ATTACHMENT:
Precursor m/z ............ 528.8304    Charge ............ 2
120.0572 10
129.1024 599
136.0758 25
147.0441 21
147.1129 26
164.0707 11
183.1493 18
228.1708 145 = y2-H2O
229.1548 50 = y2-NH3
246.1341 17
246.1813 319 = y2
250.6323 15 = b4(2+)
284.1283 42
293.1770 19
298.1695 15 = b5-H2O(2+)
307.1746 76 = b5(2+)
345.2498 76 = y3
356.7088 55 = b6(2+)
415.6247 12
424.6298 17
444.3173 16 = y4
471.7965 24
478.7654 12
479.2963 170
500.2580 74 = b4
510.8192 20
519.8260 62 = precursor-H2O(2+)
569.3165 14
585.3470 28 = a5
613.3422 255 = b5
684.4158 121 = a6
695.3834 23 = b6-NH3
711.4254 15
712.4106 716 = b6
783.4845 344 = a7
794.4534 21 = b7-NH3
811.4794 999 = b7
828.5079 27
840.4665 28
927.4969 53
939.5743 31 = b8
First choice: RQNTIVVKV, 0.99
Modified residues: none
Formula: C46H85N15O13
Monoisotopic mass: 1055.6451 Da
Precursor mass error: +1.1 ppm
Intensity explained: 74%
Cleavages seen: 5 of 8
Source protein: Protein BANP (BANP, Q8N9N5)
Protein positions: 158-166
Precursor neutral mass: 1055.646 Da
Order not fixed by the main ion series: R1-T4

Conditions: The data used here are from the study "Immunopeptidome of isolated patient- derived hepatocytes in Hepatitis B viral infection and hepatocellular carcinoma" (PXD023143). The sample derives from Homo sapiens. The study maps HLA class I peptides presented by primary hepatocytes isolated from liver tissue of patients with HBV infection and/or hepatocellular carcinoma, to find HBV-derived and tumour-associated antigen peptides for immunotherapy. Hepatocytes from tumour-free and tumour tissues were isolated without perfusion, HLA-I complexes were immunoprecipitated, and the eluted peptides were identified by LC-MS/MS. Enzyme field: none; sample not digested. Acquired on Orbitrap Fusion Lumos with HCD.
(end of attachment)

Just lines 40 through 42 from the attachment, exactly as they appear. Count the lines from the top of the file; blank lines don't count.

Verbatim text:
840.4665 28
927.4969 53
939.5743 31 = b8